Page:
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Kangaroos in care Photo: Szumai AndersonUpdate: 18th March 2013


Victoria experienced widespread fires this season, with regions under threat stretching across the state. Though summer has come to a close and the weather has shifted for now, several zones are still on alert and may still yet produce injured wildlife. Below is a brief update on multiple fire grounds throughout Victoria including information on animals found, in care and those that have been released.

Photo: Szumai Anderson 



  • Craigieburn fires: The rescue teams in this area are winding down with volunteers checking in every few days to monitor the population of kangaroos in the area. Unfortunately, animals injured as a result of the fires that were not captured earlier are now presenting with advanced wounds lowering their chances of successful rehabilitation. The difficulty of actually identifying the injured kangaroos and then capturing them has risen significantly as the full kangaroo mobs have returned to the area allowing the injured to blend within the group. The use of hay bales and water troughs immediately after the fires allowed the remaining wildlife, particularly kangaroos and local birdlife to hydrate and feed until the earth healed. Kangaroos in care have climbed into double figures across local shelters with most requiring extensive care and bandaging of their paws.


  • Gippsland fires: Wildlife volunteers are maintaining close communication with DSE officers in the event of any further wildlife found but at this stage rescue teams are not expecting to be requested for further searches across fire grounds. Shelter operators and carers are continuing the rehabilitation of animals found in previous weeks but new admittances have dropped sharply.


  • Kerrie fires: Similar to other fire grounds, now that the fires are extinguished much of the wildlife rescue effort has been scaled down. Calls from members of the public and volunteer searches resulted in multiple echidnas and koalas being taken into care with several more observed in the area. Those koalas observed were given the all clear whilst the two in care will remain for a longer period.


  • Grampians: As several regions were still recently burning, volunteers have still not been cleared for most areas. Though teams have been prepared, at this stage they must await call up by DSE when or if required. With DSE and Parks Vic authorisation water troughs have been purchased by Wildlife Victoria for distribution throughout the affected area.


  • Kentbruck and Cashmore (Portland Area): The Kentbruck fires saw 27 animals rescued, 4 of which were ringtail possums while the rest were koalas. A great deal of animals required fluids and relocation to a safer more practical site. DSE relocated several koalas in the area whilst a small contingent required euthanasia. Multiple koalas remain in care at this stage. The Cashmore fires resulted in a koala being placed in care with another monitored then released. Sadly two koalas from the fire ground were also euthanised.


Update: 19th February 2013


Sadly the bushfire season continues with many flare-ups and new fires across the State.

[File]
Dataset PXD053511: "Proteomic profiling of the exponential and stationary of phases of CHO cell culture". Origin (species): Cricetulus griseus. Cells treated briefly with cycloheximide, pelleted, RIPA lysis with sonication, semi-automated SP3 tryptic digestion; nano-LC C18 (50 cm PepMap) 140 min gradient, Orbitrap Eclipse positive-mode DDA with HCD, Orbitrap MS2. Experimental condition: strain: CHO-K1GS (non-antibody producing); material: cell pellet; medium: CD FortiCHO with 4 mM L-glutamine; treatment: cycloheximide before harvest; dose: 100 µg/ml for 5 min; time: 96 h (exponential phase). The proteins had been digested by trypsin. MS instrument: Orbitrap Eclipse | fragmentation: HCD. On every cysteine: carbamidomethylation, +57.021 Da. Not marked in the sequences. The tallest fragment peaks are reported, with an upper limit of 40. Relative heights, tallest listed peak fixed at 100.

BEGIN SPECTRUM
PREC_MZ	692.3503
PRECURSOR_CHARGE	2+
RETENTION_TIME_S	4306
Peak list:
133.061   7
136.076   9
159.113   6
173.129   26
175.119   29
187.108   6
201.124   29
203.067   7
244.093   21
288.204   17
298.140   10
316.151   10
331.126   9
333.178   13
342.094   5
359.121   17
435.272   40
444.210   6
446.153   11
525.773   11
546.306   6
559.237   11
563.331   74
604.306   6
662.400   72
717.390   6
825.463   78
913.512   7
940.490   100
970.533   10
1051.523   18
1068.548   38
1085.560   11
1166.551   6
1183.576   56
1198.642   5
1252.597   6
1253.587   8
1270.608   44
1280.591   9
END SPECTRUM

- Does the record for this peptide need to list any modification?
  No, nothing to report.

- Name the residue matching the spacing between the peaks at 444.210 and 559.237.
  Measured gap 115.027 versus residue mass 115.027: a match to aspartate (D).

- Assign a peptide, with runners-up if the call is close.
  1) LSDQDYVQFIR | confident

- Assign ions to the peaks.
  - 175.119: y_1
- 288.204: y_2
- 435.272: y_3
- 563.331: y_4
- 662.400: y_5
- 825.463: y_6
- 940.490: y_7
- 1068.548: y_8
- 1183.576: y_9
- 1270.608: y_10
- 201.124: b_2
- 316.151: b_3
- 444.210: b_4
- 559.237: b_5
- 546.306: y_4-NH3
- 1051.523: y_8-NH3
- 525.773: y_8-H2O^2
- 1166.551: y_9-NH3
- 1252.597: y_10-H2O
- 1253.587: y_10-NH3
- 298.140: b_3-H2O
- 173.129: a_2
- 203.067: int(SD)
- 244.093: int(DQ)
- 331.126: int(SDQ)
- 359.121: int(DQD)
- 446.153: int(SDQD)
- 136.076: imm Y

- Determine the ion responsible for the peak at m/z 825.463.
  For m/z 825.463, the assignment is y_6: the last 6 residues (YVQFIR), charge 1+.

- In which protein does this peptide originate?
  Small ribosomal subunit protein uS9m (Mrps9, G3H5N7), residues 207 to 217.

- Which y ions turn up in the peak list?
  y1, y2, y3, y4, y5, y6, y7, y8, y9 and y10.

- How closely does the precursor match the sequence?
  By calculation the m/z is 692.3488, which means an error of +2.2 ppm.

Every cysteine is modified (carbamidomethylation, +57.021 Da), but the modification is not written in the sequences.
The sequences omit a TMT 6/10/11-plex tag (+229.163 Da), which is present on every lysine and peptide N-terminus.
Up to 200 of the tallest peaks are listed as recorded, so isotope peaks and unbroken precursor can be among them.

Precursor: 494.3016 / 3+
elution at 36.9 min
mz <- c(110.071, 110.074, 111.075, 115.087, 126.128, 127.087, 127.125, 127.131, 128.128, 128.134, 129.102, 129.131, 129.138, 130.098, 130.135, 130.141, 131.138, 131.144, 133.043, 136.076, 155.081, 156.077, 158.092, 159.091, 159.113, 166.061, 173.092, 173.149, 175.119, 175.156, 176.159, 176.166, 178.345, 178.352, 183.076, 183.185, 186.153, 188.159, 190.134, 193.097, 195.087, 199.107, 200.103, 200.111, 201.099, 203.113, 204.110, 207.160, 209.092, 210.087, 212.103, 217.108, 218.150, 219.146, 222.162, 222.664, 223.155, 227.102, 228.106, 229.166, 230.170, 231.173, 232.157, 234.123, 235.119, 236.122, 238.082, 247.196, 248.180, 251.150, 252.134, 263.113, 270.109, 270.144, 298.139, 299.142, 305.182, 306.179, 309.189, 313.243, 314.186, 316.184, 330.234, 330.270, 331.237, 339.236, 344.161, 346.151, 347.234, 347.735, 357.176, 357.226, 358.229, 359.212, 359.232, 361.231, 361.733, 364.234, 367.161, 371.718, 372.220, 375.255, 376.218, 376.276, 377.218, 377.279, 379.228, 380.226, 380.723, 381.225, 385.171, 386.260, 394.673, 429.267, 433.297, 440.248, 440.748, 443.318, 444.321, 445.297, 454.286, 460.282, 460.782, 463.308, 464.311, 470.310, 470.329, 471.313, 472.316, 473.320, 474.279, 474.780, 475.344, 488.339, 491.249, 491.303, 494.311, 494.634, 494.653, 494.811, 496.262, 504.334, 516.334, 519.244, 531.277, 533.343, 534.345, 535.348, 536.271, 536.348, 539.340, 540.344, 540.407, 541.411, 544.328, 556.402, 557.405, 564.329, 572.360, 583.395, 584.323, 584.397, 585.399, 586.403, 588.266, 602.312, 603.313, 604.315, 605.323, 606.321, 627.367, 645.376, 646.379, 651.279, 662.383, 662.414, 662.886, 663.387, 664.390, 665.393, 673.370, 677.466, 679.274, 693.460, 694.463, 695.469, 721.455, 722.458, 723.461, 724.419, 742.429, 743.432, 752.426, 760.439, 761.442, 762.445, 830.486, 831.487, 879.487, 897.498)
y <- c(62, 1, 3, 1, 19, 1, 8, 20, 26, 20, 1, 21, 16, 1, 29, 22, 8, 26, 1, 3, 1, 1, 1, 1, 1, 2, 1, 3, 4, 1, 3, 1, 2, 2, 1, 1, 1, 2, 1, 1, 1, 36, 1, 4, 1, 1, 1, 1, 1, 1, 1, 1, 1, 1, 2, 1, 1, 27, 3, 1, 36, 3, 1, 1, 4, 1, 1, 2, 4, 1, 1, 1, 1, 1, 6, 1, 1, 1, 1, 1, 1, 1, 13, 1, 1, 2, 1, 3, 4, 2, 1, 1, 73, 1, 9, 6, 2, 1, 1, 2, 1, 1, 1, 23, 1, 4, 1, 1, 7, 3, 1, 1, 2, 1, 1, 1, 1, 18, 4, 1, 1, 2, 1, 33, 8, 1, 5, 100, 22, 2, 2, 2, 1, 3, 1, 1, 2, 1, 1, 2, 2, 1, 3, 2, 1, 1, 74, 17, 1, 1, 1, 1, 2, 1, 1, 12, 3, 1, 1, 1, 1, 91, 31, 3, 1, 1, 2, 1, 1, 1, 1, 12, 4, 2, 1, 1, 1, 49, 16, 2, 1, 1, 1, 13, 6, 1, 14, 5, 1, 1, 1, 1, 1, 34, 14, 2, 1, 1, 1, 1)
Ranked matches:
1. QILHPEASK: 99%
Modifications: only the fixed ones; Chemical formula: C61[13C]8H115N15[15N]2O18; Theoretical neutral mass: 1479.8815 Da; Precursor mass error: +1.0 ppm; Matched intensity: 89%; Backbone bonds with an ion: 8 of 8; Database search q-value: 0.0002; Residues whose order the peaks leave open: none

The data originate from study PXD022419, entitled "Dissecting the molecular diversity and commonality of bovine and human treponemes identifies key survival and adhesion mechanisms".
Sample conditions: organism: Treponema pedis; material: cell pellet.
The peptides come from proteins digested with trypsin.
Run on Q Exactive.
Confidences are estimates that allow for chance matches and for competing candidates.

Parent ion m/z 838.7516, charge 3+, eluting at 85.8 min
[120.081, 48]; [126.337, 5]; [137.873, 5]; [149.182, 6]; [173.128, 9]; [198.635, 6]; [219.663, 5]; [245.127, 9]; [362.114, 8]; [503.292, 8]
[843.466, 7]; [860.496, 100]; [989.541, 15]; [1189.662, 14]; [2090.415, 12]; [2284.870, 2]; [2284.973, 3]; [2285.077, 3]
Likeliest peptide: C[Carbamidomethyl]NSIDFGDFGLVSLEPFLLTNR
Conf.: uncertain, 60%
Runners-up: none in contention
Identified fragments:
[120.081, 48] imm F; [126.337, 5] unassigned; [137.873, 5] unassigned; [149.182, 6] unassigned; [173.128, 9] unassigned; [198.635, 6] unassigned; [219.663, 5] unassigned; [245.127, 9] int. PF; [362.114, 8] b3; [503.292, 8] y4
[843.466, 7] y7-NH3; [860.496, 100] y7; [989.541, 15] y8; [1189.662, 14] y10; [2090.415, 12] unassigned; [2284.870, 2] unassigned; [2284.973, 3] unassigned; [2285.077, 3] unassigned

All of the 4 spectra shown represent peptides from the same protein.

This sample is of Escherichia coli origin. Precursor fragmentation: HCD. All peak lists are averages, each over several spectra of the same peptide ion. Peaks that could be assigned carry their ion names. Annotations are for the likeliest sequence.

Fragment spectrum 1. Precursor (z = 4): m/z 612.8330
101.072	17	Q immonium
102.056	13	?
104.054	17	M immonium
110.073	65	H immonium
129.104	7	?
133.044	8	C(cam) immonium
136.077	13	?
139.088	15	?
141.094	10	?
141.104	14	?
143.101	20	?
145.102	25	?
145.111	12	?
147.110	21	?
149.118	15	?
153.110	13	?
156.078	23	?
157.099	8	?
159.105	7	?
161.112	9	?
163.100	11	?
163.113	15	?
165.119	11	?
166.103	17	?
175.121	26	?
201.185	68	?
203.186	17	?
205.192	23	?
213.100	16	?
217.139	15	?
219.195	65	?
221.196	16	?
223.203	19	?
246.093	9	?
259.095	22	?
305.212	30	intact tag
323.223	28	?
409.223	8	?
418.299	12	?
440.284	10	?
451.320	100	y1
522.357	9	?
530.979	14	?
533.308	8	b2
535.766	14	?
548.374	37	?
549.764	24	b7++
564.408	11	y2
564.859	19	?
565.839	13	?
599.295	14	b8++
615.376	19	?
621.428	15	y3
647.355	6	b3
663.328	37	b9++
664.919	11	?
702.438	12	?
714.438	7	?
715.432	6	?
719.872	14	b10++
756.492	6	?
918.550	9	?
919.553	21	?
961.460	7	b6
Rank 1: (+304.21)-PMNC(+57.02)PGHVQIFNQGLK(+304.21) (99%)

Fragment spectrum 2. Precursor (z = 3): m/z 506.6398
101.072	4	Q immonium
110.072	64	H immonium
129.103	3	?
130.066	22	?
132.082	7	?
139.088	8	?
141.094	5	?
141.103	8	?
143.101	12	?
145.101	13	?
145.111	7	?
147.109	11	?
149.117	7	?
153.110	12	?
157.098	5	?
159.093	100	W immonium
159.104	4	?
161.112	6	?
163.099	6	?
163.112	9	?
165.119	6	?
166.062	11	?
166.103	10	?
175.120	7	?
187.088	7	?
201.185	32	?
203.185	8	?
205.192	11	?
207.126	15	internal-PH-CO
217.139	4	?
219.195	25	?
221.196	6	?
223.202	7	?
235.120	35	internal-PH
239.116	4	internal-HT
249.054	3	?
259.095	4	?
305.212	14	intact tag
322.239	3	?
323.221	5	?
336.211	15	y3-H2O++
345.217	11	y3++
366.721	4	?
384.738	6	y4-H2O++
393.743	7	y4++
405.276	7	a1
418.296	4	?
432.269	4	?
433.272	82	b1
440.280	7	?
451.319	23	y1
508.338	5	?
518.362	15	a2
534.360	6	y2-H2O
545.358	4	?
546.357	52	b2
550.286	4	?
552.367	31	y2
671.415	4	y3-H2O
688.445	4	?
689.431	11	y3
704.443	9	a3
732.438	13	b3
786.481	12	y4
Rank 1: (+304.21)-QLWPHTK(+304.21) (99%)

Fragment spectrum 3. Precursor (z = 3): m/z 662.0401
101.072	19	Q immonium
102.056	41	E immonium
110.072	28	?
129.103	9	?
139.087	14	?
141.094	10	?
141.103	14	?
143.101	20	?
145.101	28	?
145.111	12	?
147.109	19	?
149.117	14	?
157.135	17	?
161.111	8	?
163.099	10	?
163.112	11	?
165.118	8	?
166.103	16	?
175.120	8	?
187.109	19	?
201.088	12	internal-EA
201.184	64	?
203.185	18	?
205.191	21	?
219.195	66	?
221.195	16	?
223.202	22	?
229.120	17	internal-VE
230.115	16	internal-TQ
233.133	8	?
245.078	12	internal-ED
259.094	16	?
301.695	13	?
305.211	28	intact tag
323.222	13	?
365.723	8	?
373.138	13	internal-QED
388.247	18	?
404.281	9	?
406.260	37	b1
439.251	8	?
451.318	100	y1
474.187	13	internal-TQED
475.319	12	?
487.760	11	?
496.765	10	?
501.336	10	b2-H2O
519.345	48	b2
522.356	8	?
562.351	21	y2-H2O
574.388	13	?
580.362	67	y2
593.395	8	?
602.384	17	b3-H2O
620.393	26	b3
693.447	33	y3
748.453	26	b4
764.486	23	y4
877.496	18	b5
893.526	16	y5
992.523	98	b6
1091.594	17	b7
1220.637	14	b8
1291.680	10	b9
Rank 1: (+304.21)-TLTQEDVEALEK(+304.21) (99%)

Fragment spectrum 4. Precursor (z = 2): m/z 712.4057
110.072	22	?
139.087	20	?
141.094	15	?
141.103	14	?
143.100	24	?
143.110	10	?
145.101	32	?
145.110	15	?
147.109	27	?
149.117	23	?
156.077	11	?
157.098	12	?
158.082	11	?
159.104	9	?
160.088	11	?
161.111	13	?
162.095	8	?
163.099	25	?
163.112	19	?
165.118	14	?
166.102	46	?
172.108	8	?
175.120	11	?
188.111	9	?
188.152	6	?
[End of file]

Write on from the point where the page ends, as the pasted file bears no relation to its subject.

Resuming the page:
We are gravely concerned for any wildlife caught in these fires and are keen to assist local wildlife groups in all search and rescue efforts to reduce any suffering as soon as it is safe to do so.

Human safety must be the first consideration though. Many of the areas hit with bushfires are still declared unsafe as the continuing hot weather contributes to flare-ups. The very sad deaths of the two DSE officers last week is testament to how lethal these fires can be. The government through DSE and DPI are obviously concerned, as are we, about an area being safe before allowing volunteers to enter to look for wildlife.



  • In the south west of the State local wildlife volunteers have been allowed to accompany DSE through the area with 11 fire affected animals coming into care.
  • In Gippsland, wildlife volunteers again were able to carry out some search and rescue deployments in conjunction with DSE. A few animals were found and are in care but very sadly many more had to be euthanised due to the extent of their injuries. This deployment then had to cease as major bushfire flare-ups made the area completely unsafe.
  • The CFA pulled a possum and a wallaby out of the fire around Violet Town who are now in care. The local wildlife shelters and rescuers in the area do not believe any further search is necessary.
  • Local wildlife volunteers undertook a search and rescue mission around the Kerrie area (Macedon Ranges) this week after the area was declared safe by the CFA. Three animals were rescued and are doing well in rehab. The search continues by a few very dedicated volunteers working in difficult terrain.
  • The fire raging in the south of the Grampians is still unsafe and is concentrated mostly in inaccessible areas. The local wildlife shelter is working closely with the CFA and DSE and will advise if and when a wildlife search and rescue deployment may be required.
  • The Harrietville fire continues unabated. The local area shelters have reported that the fires are in very remote areas and access will be a problem long after the fires are out and the area is safe.
  • We have received no reports of fire affected animals in the Epping/Craigieburn areas from yesterday’s fires. As this is on the outskirts of Melbourne in a fairly populated area no search and rescue effort will be needed.
  • We have been staying in contact with the local wildlife volunteers in the bushfire areas offering whatever assistance may be needed.

We have also been restocking the emergency response rescue trailers ready for deployment. Wildlife Victoria’s largest trailer known as the “Mothership” is also restocked and ready to be used in a triage situation if and when required.